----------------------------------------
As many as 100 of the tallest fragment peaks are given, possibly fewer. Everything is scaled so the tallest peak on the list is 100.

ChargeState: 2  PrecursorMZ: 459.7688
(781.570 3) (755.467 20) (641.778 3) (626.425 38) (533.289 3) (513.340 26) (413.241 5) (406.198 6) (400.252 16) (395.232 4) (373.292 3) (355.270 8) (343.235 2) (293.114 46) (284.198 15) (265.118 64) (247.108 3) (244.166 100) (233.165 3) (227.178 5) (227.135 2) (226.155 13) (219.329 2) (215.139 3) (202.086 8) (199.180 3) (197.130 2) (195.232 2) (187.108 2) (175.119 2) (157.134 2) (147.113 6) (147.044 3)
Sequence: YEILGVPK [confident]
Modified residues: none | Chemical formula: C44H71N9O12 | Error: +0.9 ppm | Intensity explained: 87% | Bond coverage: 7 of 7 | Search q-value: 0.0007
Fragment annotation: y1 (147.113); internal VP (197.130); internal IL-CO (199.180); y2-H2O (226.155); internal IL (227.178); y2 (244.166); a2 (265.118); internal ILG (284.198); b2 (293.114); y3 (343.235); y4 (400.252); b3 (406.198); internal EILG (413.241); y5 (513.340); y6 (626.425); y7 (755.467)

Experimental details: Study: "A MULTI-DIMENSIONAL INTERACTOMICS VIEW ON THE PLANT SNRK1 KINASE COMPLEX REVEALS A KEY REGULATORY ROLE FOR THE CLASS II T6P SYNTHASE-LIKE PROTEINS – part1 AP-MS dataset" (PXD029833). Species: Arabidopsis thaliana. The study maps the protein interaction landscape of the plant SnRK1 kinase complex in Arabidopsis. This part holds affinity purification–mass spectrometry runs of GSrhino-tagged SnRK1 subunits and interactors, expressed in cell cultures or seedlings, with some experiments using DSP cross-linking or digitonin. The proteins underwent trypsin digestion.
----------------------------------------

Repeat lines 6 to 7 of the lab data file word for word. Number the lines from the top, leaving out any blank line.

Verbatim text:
Fragment annotation: y1 (147.113); internal VP (197.130); internal IL-CO (199.180); y2-H2O (226.155); internal IL (227.178); y2 (244.166); a2 (265.118); internal ILG (284.198); b2 (293.114); y3 (343.235); y4 (400.252); b3 (406.198); internal EILG (413.241); y5 (513.340); y6 (626.425); y7 (755.467)

Experimental details: Study: "A MULTI-DIMENSIONAL INTERACTOMICS VIEW ON THE PLANT SNRK1 KINASE COMPLEX REVEALS A KEY REGULATORY ROLE FOR THE CLASS II T6P SYNTHASE-LIKE PROTEINS – part1 AP-MS dataset" (PXD029833). Species: Arabidopsis thaliana. The study maps the protein interaction landscape of the plant SnRK1 kinase complex in Arabidopsis. This part holds affinity purification–mass spectrometry runs of GSrhino-tagged SnRK1 subunits and interactors, expressed in cell cultures or seedlings, with some experiments using DSP cross-linking or digitonin. The proteins underwent trypsin digestion.